Literary Journalism and War

OCLW is acting as project partner to a bid for a research project in development by John S. Bak at the Université de Lorraine. For more information, please see the project webpage

Description: Few would dispute that the violence of war is one of the most horrific experiences to which the human community is exposed. Yet, in modern journalism discourse, we have tended to objectify war to a safe, sublimated distance. In effect, we have made of war a euphemism, which, as the poet Joseph Brodsky observed, “is, generally, the inertia of terror” we do not wish to acknowledge. This is why some journalists turn to literary journalism to account for war, and why the genre is so necessary, even critical, because it helps us to perceive better through the aesthetics of experience the monster of war we have created.

This project proposes first to establish the parameters of the term literary journalism (creative nonfiction, realistic novel, memoir, reportage, journalisme d’immersion, etc.) and the notions of war (not only ‘hot’ wars or ‘cold’ wars but also other conflicts, such as cyber wars). Second, it will examine how those wars have been covered differently by literary journalism than by the traditional press. Third, it will analyze various examples of literary journalism from countries around the world to see if literary journalism unifies the humanities in how it covers war, all the while the war that is being covered divides us further from each other. Topics included will be case studies of wars from colonialist Africa to World War I and from Russia’s involvment in Chechnia to America’s military engagements during the Arab Spring. Research in the form of conference presentations, seminars and book and journal publications (a special issue of Literary Journalism Studies will be edited) will examine how literary journalism tries to balance the bloody with the banal in war reporting.

The long-term project will be to disseminate the project’s research findings to various communities. An online, interactive website will provide a database of literary war journalism written throughout the world. Internauts will be able to click on a country in Europe or Africa, select a site where a war was centralized, and access the various literary journalistic pieces written about that particular site by literary journalists of multiple nations. Additional media will be made available as well, including manuscripts, notebooks, letters, photos, and videos linked to the war and the journalistic piece.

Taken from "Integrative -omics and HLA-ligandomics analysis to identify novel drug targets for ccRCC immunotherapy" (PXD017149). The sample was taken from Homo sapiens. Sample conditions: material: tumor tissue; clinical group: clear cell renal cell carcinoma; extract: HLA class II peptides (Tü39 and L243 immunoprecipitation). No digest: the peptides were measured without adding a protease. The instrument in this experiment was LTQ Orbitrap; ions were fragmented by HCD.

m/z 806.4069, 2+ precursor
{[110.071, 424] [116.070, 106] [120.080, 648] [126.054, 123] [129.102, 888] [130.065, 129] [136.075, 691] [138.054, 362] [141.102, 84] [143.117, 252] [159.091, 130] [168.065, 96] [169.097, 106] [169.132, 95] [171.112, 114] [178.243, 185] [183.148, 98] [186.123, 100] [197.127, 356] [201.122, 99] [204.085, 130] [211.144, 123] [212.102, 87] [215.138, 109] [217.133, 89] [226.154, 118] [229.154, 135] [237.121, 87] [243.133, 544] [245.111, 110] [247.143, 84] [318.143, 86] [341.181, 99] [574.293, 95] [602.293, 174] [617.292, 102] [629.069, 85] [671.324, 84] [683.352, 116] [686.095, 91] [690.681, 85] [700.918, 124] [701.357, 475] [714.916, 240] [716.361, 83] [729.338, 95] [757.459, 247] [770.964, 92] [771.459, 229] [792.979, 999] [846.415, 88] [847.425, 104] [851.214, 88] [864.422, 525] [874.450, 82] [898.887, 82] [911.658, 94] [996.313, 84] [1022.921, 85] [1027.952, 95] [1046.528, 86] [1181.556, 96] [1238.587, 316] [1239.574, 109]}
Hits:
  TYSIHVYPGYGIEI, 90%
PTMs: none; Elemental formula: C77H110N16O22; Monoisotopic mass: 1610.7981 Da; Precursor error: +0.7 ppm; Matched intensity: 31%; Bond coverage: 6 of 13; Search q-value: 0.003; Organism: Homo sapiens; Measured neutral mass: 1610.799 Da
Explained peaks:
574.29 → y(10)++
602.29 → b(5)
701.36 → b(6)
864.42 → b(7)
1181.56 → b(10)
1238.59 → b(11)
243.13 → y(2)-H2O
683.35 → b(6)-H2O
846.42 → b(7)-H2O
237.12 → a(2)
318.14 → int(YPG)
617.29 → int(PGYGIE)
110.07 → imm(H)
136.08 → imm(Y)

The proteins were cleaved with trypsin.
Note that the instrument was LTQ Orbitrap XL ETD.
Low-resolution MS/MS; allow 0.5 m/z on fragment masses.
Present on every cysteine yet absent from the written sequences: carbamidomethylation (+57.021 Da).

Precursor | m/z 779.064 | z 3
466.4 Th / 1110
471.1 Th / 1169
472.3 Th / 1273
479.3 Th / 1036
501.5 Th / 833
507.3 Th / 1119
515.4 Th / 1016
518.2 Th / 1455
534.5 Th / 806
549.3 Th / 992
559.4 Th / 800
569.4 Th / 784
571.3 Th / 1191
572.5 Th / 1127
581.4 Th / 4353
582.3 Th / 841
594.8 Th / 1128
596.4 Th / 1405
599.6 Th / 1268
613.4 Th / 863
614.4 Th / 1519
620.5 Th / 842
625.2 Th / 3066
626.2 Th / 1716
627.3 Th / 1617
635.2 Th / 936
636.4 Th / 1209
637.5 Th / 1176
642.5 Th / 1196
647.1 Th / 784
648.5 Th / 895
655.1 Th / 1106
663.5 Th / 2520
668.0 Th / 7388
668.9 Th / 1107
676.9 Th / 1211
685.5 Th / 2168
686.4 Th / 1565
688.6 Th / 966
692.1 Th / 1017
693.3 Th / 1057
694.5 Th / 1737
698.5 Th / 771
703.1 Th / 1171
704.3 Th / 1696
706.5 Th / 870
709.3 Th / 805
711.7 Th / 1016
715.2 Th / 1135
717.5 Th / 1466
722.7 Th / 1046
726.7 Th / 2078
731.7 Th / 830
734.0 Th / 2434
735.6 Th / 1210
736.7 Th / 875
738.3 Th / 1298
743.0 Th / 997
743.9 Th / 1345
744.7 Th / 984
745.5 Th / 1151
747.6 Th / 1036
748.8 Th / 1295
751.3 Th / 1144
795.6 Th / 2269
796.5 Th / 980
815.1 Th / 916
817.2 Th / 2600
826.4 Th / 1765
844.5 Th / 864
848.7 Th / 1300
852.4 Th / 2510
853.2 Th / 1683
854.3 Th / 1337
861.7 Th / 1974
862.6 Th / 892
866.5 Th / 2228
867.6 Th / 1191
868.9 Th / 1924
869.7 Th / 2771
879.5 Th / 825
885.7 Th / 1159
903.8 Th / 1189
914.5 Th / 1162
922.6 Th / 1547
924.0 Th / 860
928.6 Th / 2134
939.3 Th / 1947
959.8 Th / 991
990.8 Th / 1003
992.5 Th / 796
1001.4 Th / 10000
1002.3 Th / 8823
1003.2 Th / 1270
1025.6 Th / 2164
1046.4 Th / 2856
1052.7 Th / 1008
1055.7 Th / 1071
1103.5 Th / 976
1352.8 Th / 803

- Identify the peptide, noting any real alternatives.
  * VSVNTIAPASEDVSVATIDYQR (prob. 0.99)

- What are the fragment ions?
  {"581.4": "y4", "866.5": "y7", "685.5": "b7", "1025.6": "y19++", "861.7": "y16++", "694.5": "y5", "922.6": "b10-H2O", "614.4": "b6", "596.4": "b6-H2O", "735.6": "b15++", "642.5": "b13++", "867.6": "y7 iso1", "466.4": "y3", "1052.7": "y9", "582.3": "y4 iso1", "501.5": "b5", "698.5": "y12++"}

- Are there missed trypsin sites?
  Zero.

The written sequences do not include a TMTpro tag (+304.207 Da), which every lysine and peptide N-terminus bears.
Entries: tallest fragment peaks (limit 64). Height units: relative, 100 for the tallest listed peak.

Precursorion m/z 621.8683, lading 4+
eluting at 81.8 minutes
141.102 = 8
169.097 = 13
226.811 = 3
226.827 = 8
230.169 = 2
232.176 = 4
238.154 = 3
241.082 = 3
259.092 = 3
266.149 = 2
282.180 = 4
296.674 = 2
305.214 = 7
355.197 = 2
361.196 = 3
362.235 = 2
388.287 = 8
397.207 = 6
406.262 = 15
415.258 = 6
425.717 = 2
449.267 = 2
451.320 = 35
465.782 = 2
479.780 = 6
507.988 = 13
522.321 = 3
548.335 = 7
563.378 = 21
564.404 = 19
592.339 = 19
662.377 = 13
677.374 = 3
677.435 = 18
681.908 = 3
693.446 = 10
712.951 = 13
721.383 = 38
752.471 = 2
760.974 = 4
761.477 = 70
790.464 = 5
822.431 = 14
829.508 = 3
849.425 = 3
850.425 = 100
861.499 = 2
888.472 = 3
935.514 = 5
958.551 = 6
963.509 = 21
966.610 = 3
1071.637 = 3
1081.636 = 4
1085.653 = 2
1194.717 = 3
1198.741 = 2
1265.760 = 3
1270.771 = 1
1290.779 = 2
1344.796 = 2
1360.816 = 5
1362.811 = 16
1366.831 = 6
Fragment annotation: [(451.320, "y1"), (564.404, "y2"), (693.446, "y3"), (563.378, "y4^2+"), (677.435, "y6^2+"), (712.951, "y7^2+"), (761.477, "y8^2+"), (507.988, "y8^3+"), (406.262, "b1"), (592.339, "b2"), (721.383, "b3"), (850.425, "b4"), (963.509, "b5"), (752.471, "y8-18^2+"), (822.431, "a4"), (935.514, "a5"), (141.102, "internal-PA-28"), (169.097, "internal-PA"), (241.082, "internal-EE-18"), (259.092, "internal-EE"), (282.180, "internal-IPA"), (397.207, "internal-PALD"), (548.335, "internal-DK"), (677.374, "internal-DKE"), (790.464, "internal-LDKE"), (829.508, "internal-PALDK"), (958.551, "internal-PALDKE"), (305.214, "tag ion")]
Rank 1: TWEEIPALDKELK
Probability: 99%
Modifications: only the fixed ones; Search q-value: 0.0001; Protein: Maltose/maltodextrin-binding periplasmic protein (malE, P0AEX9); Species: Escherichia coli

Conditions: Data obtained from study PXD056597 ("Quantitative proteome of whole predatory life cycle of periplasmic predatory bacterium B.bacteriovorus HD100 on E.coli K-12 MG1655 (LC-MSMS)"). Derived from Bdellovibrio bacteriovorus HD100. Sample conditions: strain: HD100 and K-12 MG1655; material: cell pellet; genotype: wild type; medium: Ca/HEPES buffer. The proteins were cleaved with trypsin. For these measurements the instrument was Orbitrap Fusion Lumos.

News
Events

The latest from Wolfson College

Homes4All at Wolfson College
11 March 2019
Wolfson College makes its annual donation to eight individual charities

Each year the College's Social Committee shortlist eight national and local charities to receive a donation of £400. 

7 March 2019
Alumnus Phil Hewitt publishes book on recovery after trauma

In February 2016, marathon runner and journalist Phil Hewitt were attacked in Cape Town. Deeply traumatised by the attack, he turned to running -...

Art by Dominique Zinkpè
6 March 2019
New works of art in the Haldane Room and Upper Common Room

The College is delighted to announce that new artworks are on display in the Haldane Room and the Upper Common Room by contemporary African...

Our upcoming events

Clubs & Societies
31 - 31
Mar Mar
Romulus Call for Contributions
Sunday 31 March - 11:59pm

Looking to express your creative side? Romulus, Wolfson College's literary magazine, welcomes submissions in the form of poems, short stories, essays, papers, photos, illustrations, or anything else that can be printed. This year's theme is Ritual. Written pieces should generally be no longer than 2,500 words. Academic papers are welcome, but should be accessible to a general audience. 

Lectures and Seminars
15 - 16
Apr Apr
Oxford Symposium in Silicon Solar Cell Technology
Monday 15 April - 9:00am to Tuesday 16 April - 6:00pm
Lectures and Seminars
02 - 02
May May
Wolfson Lecture Series 2018-19: Diplomacy for the 21st Century: Twenty-first cen...
Thursday 2 May - 6:15pm to 7:15pm

After 35 years in diplomacy, Sir Tim Hitchens considers how 21st century will be different from 20th century diplomacy. He will consider the evolution of diplomatic tradecraft, and the different cultures of diplomacy around the world.